According to the Nielson Company, Americans spend approximately 8.18 hours a week on social networking sites. This statistic alone is reason to believe that technology and social media must be having an effect on the way we speak.

But languages worldwide evolve at a rate that is completely independent of technology use.

“It appears that the same forces of face-to-face driven change apply to all languages, not just English,” Bigham said. “Although some languages seem to change more quickly than others, it’s certainly not because of access to technology. If anything, technology slows language change because it connects more people.”

Whether technology has destroyed the basic structure of language or not, what cannot be denied is the technical jargon that has evolved due to social media.

Facebook has changed the meaning of “friend,” “poke” and “like.” Twitter has coined the terms “tweet,” “Twitterverse” and “Twitterati.” “Screenager,” (a person in his or her teens or 20s who has an aptitude for computers and the Internet) “cyberslacking” (using one’s employer’s Internet and e-mail facilities for personal activities during work hours) and “ego-surfing” (searching the Internet for instances of one’s own name or links to one’s own Web site) are all recent inductees into the Oxford English Dictionary.

Although many people frown upon these words and usages, the creativity and intelligence behind each syllable, word and phrase cannot be denied.

While technology and social media are to thank for these particular sets of vocabulary, the creation of words goes back to the beginning of mankind.

Of the 17,677 words used in Shakespeare’s works, he created 1,700. Without Shakespeare’s imagination, commonly used words such as “frugal,” “critical,” “hurry,” “road” and “laughable” would be unknown. That’s not to mention the 47 well-known phrases he coined.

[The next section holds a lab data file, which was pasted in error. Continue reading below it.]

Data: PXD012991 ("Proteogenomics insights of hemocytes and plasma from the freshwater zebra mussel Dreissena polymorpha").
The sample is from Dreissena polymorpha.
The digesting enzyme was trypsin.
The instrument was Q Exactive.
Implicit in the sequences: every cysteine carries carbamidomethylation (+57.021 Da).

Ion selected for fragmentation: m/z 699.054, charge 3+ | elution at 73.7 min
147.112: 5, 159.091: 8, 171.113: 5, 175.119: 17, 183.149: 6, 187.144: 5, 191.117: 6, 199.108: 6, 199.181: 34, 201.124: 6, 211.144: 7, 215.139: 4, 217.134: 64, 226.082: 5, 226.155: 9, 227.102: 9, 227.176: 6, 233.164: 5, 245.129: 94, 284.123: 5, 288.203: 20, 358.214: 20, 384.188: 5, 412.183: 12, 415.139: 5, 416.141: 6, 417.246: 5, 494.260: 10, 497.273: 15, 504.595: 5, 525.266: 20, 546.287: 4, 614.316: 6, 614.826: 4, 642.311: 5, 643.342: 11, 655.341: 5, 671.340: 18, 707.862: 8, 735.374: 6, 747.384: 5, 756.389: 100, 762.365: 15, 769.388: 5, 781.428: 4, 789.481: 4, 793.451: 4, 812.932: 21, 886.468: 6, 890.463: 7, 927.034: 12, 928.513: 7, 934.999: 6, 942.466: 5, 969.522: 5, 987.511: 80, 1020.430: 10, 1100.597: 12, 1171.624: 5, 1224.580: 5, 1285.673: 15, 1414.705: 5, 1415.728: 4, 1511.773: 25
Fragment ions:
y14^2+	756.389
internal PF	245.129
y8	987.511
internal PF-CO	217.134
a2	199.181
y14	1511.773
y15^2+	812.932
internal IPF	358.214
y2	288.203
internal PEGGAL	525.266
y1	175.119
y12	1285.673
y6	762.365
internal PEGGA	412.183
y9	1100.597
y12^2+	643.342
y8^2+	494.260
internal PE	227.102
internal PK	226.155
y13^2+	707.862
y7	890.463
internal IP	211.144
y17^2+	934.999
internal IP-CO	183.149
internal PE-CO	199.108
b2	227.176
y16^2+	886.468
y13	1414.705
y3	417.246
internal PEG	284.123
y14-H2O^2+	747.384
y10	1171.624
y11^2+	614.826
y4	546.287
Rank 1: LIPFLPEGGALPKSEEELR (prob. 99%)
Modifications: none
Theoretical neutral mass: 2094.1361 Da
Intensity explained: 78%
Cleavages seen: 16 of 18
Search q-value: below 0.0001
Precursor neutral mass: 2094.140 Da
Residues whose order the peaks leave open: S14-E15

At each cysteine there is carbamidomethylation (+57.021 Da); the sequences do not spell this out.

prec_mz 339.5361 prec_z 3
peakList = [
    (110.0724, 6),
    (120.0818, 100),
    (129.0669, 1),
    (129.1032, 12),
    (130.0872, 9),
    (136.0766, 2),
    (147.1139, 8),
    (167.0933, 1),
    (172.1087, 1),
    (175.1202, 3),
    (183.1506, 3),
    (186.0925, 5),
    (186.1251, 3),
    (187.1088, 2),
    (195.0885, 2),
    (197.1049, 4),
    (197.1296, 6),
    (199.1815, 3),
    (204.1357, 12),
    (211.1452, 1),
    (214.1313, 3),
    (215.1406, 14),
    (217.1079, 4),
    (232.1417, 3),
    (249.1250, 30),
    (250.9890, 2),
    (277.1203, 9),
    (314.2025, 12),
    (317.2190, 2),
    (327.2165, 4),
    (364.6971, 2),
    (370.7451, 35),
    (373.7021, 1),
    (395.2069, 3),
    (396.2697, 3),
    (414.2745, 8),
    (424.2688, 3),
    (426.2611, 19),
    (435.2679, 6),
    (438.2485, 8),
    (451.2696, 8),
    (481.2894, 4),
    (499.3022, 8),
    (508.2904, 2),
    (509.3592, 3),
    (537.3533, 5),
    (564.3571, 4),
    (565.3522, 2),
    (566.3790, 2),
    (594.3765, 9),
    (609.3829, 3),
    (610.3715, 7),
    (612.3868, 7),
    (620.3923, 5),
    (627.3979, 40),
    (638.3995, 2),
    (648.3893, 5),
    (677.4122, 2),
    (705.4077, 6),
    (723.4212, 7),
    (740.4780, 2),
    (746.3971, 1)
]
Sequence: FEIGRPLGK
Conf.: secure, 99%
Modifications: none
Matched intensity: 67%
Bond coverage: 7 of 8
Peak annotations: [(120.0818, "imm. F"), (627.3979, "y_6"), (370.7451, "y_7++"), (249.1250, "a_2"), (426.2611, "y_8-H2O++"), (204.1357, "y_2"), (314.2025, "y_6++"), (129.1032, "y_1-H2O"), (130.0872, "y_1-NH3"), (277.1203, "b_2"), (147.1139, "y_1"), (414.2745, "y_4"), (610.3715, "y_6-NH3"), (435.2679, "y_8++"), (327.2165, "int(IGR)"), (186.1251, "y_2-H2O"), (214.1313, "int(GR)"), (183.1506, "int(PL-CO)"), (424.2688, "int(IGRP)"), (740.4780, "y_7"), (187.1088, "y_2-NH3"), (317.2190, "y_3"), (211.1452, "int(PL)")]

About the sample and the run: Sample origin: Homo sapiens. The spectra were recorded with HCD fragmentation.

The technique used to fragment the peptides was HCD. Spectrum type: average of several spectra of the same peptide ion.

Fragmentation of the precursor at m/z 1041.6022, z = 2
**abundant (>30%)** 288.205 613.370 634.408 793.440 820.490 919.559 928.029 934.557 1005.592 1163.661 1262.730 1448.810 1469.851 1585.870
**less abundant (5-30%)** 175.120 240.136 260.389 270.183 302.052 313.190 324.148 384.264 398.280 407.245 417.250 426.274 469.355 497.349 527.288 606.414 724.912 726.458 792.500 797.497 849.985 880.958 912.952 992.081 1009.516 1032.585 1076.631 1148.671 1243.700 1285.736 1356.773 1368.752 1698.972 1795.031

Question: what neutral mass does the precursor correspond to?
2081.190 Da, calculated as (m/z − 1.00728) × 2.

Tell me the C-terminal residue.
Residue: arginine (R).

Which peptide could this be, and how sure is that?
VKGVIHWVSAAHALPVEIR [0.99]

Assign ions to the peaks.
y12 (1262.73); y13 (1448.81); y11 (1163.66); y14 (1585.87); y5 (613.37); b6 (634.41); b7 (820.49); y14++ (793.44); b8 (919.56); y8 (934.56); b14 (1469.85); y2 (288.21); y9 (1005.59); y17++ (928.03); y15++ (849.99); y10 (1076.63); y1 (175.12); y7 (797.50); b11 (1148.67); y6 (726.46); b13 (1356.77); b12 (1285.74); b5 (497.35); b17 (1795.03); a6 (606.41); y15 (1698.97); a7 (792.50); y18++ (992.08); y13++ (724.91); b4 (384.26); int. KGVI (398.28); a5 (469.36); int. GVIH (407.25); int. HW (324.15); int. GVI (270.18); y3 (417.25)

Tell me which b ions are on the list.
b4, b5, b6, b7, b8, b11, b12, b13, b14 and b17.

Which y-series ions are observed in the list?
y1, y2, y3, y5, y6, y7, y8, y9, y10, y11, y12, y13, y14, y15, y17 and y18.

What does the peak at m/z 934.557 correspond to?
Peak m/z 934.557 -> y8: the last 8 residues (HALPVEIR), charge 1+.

Back then, no one was blaming the quill. No one was complaining about a change in language. No one was worried, and according to Bigham, we should not be either.

“Unless you are a linguist who studies language change, there is no reason to be concerned with it,” he said.
So what should we be concerned about?

Death, destruction, war? The fact that creepers like Romeo still exist, except now we call them peeping Toms and pedophiles?

Language and communication skills are vital, but responsibility lies with each individual to harness and polish his or her talent. Accusing technology and social media of the destruction of words is like blaming coffee for the destruction of tea.

Tea might not be as popular as it once was, but lots of people still drink it. Not to mention, coffee is an inanimate object.

Technology, an inanimate object. Social media, although we might want to believe otherwise, inanimate.

We are the ones who control these things. We control language and the way it is used.  

“But soft! What light through yonder window breaks? It is the east, and Juliet is the sun,” Romeo croons. His voice breaks with passion for the girl he loves, and probably due to puberty.

These phrases often evoke the most intimate of scenes and romantic notions. However, Romeo is 14, speaking in cliches.

Words change. Phrases change. Sometimes we are just too selfish to realize that we are not the first to experience it.